Rehabbing the Southern Way of Life: On “The World’s Largest Man”

imageworld's largest man

At a cultural moment when it seems the Southern Way of Life needs some image rehab, the timing of Harrison Scott Key’s memoir of his Mississippi childhood is impeccable. The World’s Largest Man takes on the Southern masculine ideal, violence, race and more, all under the guise of amiable family anecdote.

Comprised of humorous, highly polished essays with a loose through-line (mainly Key’s rural upbringing and his relationship with his taciturn and boulder-like father), the book can be described as at least part hunting memoir. During his childhood, young Key was regularly roused by his father in the pre-dawn hours to commence a “campaign of slaughter through the animal kingdom,” which included at one point, accidentally shooting the face off a fawn. The episode is one of many that shape the author’s ambivalent relationship with guns. “It was embarrassing that my children did not know what an actual gun looked like,” he writes late in the book, “Or was this a good thing?”Continue Reading

Deep Valley Homecoming and Laurapalooza: Keeping Classic Children’s Literature Alive

In a ballroom in Mankato, MN one June evening, a murder mystery unfolds called “Betsy and Tacy Go Downton.” Each table is supposed to cast our votes for whodunit: a character from Maud Hart Lovelace’s charming Betsy-Tacy books, which take place at the turn of the twentieth century? Or one of the “visiting cousins” from Downton Abbey? I’m sure it’s going to be someone from Downton Abbey. Betsy and her family and friends are just too nice.

I hasten to add that these favorite characters from my childhood are not, however, bland. If you haven’t heard of them, it’s your loss, though not unusual: the Betsy-Tacy Society’s slogan is “I thought I was the only one” because so many fans grew up thinking these books were our own personal discovery. And now, miraculously, a whole slew of avid fans have turned out for this dinner and play—at least 50 of us— that kick off Deep Valley Homecoming, a celebration of Lovelace’s work.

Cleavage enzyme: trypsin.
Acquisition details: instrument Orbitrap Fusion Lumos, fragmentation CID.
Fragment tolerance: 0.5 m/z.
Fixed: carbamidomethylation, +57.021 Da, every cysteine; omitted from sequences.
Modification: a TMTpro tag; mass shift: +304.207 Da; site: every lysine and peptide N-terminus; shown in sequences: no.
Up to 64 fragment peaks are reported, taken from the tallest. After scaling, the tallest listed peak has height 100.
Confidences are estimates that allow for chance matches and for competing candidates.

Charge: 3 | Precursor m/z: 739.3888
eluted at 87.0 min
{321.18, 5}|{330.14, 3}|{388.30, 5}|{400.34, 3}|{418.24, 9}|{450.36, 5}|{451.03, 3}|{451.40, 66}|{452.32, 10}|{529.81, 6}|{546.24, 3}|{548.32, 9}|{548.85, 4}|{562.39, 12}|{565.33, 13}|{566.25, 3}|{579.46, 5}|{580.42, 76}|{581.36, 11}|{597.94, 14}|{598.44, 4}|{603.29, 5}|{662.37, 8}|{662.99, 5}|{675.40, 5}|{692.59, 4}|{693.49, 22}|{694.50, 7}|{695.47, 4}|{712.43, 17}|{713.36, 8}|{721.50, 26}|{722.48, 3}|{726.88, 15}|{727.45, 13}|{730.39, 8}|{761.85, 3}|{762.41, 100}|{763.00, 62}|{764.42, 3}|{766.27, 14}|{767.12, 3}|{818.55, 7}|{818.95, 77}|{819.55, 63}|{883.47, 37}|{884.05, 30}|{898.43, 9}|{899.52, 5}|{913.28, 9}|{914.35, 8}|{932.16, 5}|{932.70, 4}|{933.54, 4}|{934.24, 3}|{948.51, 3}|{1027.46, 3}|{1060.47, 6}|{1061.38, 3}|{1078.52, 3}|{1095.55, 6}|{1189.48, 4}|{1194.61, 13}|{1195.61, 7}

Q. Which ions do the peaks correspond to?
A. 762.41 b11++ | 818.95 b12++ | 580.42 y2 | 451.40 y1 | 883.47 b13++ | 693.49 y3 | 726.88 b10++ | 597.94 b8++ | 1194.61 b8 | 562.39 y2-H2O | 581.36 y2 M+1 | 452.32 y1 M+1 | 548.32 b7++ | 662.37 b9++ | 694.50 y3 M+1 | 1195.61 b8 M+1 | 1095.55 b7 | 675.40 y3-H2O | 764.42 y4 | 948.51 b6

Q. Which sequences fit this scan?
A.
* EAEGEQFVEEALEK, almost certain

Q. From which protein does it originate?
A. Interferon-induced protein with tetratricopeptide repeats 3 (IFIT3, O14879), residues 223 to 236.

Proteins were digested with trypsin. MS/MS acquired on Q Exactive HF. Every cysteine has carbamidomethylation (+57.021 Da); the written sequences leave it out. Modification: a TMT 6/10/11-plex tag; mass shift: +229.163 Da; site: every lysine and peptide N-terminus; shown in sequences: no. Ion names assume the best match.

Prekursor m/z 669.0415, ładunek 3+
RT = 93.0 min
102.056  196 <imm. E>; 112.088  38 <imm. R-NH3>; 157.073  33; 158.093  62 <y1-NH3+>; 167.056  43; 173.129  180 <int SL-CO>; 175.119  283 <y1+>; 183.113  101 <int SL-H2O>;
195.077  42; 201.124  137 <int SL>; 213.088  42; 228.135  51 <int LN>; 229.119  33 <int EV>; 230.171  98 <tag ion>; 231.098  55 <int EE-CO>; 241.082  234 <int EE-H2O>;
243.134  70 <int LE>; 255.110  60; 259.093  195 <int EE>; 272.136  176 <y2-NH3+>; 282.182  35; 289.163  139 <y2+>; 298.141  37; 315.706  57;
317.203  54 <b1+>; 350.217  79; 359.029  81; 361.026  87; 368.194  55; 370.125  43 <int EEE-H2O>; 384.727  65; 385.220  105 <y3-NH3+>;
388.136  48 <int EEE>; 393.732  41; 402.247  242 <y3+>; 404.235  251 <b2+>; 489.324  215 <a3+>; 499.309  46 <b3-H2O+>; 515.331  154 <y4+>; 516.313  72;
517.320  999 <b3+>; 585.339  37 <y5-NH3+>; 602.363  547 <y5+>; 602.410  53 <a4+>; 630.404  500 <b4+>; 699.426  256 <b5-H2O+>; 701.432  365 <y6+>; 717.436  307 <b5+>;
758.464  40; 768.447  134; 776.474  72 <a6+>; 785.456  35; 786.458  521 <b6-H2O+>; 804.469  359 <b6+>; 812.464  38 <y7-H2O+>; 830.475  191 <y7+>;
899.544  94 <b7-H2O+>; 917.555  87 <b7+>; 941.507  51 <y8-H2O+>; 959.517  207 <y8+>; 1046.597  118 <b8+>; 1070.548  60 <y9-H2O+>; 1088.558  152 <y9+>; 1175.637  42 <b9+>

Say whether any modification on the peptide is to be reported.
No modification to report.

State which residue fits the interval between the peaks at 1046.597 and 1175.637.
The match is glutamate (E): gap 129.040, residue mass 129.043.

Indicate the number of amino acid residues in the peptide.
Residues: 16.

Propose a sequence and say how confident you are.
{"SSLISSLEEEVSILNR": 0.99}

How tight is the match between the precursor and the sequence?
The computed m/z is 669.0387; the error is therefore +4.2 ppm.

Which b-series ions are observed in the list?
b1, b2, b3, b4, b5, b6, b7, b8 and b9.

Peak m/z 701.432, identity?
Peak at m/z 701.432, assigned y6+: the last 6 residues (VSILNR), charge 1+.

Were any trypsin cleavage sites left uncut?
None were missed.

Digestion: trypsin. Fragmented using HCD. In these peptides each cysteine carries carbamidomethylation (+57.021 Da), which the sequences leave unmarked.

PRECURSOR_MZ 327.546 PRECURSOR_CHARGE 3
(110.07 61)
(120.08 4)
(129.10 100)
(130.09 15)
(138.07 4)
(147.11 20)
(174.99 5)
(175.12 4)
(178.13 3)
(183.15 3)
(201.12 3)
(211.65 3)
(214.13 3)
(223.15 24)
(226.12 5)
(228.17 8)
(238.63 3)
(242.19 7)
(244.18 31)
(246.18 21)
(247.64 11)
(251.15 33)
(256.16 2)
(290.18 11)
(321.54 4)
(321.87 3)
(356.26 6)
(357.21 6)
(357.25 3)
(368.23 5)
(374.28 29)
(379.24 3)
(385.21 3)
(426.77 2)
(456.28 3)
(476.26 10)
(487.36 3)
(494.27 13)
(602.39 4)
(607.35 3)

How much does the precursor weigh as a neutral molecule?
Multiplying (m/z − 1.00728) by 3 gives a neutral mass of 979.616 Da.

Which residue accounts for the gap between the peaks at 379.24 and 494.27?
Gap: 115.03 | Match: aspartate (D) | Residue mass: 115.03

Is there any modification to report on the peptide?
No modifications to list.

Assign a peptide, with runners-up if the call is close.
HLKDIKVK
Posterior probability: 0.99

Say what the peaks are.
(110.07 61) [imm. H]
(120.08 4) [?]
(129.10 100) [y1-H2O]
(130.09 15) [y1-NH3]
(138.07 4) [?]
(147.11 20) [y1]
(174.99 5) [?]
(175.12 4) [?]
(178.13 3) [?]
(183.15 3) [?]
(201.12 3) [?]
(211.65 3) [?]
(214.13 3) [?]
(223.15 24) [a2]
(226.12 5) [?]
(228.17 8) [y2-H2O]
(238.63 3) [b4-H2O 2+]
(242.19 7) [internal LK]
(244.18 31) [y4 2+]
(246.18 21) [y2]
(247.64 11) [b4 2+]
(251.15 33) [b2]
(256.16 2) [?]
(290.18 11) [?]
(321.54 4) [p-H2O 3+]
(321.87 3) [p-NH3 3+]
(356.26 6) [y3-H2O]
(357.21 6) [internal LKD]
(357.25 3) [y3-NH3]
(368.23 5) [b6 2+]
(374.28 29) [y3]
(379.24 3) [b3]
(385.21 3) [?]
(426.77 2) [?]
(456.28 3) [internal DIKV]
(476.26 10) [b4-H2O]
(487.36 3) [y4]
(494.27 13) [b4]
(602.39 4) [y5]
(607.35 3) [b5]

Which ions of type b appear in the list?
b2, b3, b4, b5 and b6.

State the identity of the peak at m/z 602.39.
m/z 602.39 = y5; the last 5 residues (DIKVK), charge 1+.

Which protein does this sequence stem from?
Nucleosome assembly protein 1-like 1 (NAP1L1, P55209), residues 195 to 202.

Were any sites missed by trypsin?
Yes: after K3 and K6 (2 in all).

I’m spending my summer at smaller-scale children’s-literature-related versions of Comic-Con and Star Trek Conventions—DVH, and, a few weeks later, Laurapalooza, focusing on the work of Laura Ingalls Wilder. I hang out with women in Merry Widow hats, so wide they used to get caught in train doors, and in sunbonnets like the ones that Laura hated. These conferences strip away academic jargon and ironic distance in favor of an immersive experience that imitates the all-consuming absorption in books of many of our childhoods.Continue Reading

The Best Short Story I Read in a Lit Mag This Week: “Fanfare” by Bruno Nelson


Wake up one morning and go to the nearest busy street and sit down on a bench and watch how people walk. Their gait, their posture, their stride, their tempo—these could all tell us a little something about their lives and how they interact with the world. I see voice in fiction operating in the same way; not only what’s being said, but how it’s being said can potentially reveal the whole world of a character. The narrative voice in “Fanfare” (Agni) by Bruno Nelson does just that.

Here’s how the story opens.

“He was born in Kenosha, Wisconsin. He was not an octuplet. He was not conjoined.

He was not a virtuoso and he did not write symphonies. He wondered why his mother always came to his aid when there were seven people living in the house. Later he would play bass clarinet in the high school band.

He did not, at the age of six, derive a formula for summing the integers from one to one hundred. He worried the acorn he planted by the side of the house would grow to take off the roof. He confessed the next day.”